Energy cannot be created or destroyed, and SEPTA is using this principle to go hybrid in its subway system. Armed with a $900,000 grant from The Pennsylvania Energy Development Authority, SEPTA announced Wednesday that it will use the kinetic energy from braking trains to generate electricity. This project has been designed by Viridity Energy Inc, a Conshohocken smart-grid innovator. This Inquirer article, which details the process:
The electricity will be stored in a large, railside battery array and reused when the train accelerates. The system is expected to reduce electrical power purchases 10 percent to 20 percent at each location of the batteries, said Andrew Gillespie, SEPTA's chief engineering officer for power.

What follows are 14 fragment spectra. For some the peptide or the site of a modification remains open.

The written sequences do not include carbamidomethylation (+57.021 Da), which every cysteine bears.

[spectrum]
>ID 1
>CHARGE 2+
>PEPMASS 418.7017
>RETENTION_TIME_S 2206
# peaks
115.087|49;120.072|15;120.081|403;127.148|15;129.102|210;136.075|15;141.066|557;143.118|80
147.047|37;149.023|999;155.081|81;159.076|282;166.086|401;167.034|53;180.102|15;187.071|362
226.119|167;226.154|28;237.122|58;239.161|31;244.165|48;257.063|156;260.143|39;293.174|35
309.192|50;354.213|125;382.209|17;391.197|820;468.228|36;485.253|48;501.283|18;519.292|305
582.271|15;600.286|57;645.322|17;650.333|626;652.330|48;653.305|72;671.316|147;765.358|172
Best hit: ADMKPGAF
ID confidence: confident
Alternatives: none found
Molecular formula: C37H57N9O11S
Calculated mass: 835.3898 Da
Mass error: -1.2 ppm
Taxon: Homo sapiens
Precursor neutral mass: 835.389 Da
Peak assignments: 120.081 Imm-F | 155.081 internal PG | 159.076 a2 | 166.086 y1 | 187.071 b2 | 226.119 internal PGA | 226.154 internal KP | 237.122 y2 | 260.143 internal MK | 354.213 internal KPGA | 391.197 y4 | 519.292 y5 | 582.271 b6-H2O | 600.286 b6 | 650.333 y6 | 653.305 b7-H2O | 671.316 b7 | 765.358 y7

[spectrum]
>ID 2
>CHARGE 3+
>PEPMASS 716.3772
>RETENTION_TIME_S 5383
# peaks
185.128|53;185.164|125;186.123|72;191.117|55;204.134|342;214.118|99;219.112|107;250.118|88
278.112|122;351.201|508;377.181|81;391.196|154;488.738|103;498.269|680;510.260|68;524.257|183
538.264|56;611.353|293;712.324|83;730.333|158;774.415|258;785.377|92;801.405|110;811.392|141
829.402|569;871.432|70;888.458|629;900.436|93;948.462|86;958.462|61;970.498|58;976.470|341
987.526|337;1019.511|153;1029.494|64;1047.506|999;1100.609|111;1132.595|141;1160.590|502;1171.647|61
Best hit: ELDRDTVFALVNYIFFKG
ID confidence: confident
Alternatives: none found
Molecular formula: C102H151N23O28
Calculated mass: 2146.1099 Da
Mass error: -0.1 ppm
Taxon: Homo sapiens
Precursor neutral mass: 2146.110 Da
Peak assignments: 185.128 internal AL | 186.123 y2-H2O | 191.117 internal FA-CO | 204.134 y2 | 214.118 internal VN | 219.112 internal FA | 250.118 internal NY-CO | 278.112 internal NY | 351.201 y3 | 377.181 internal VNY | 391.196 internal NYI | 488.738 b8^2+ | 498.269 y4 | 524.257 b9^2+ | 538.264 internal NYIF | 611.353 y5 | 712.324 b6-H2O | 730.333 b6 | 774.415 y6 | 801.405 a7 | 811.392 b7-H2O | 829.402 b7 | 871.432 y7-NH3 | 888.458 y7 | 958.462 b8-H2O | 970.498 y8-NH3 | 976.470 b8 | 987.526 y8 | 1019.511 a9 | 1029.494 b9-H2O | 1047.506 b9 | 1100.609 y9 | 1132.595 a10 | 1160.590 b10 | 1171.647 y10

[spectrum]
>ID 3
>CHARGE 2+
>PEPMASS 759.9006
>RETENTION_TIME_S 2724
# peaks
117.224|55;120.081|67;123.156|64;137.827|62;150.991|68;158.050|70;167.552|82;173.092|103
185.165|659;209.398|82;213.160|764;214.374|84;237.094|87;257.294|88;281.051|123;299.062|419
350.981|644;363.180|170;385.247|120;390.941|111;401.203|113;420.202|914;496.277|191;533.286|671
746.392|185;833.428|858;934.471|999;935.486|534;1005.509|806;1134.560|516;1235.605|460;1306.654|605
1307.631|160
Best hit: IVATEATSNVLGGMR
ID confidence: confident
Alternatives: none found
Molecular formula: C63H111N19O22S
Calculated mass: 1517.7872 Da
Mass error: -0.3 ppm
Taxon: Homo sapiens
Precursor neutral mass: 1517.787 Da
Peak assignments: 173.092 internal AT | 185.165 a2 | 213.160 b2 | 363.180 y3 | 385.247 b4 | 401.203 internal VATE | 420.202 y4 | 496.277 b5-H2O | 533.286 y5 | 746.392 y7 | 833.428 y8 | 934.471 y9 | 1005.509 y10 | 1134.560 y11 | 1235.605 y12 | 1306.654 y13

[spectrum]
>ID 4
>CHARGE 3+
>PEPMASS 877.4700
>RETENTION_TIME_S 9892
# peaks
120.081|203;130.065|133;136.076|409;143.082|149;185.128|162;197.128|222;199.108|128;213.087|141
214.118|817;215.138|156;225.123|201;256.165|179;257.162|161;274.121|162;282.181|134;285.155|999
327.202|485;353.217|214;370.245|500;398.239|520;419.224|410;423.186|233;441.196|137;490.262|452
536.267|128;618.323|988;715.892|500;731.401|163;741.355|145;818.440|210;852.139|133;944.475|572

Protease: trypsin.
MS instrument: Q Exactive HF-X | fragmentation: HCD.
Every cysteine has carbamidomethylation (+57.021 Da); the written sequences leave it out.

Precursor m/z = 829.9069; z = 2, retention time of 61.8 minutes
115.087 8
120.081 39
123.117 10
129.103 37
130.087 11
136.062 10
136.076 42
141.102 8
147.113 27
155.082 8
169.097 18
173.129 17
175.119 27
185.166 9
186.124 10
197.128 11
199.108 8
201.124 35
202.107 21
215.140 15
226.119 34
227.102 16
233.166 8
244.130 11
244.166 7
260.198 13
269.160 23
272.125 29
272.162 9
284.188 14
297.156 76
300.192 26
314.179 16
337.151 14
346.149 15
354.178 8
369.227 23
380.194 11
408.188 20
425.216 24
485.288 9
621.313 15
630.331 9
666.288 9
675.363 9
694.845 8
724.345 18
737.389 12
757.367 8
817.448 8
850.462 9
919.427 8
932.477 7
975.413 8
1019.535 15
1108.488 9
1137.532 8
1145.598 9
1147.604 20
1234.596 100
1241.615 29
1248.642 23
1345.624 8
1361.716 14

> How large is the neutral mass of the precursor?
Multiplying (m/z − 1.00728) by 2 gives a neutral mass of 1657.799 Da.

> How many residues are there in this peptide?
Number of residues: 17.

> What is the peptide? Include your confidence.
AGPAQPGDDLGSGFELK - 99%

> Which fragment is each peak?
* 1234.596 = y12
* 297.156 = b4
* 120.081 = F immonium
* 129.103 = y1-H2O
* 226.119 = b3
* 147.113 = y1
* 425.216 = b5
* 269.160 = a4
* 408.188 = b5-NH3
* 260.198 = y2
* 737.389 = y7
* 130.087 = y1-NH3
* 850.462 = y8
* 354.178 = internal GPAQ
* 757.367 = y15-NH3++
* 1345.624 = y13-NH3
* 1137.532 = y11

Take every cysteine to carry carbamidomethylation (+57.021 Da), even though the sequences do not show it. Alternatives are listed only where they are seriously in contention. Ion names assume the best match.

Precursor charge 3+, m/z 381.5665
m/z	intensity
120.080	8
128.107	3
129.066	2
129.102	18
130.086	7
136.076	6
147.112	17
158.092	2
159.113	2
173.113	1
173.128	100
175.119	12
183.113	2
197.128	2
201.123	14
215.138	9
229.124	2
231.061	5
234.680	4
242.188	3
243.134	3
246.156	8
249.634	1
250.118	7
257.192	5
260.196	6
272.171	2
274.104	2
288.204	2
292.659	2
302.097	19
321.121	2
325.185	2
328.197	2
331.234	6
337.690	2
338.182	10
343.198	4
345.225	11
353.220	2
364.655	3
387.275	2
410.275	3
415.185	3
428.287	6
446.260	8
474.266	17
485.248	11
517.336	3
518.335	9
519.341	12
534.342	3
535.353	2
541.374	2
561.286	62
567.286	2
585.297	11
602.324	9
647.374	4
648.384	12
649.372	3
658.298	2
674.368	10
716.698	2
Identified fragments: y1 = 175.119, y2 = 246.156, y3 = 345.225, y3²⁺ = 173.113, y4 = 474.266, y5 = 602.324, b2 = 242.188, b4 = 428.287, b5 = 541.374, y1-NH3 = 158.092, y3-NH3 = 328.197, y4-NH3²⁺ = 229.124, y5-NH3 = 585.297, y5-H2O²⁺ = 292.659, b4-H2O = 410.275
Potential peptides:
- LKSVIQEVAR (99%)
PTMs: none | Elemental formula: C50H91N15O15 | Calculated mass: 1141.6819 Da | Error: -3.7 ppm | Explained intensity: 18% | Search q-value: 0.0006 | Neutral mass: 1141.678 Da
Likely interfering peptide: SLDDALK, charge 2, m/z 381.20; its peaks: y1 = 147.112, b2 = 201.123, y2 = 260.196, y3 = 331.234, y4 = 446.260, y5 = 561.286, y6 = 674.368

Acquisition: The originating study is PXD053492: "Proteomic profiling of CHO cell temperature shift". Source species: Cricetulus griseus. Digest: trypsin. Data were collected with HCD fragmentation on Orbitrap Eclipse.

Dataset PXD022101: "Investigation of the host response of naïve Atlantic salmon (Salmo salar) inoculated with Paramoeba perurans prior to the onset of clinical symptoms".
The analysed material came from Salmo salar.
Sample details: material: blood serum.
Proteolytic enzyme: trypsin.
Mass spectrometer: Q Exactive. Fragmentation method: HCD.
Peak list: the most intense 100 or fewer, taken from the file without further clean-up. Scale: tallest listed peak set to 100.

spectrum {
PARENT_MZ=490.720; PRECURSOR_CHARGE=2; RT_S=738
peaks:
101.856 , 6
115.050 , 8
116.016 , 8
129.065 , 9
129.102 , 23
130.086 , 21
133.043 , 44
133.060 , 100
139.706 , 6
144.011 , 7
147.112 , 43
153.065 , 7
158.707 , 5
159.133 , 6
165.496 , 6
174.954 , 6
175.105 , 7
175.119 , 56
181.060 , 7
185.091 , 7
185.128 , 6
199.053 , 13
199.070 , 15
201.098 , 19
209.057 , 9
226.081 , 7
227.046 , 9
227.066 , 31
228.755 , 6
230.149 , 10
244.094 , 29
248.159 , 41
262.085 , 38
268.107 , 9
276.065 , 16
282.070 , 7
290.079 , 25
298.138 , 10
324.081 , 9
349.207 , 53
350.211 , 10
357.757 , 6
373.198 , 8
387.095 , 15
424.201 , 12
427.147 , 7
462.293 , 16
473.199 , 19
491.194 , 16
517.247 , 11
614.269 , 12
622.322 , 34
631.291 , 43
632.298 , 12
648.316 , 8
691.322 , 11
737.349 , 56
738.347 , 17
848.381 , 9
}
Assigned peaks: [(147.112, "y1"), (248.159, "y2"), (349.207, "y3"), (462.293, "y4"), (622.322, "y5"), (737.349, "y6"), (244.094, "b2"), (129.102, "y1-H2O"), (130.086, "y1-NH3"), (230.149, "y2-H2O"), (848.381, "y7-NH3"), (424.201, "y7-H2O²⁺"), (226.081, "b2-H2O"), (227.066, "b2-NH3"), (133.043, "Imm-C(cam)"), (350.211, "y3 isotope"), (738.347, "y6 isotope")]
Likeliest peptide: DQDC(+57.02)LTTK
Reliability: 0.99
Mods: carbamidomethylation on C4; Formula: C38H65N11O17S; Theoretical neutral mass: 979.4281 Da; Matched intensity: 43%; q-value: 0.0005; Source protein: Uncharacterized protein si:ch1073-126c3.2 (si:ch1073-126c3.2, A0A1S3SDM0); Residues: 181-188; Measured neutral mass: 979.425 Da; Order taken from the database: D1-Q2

But the system is designed to do more than capture power from the subway's dynamic braking system, said Audrey Zibelman, the chief executive officer of Viridity Energy Inc., the Conshohocken smart-grid innovator that devised the project for SEPTA.
The power-storage system is potentially so large - each battery array would store one megawatt of power - that SEPTA could further reduce its electric bill by buying cheap power at night to use or resell during expensive peak hours.
This system could save SEPTA more than 20 percent on energy, and one battery may be able to generate $500,000 a year in value. The subway system will act just like a hybrid car, which can generate power when slowing down.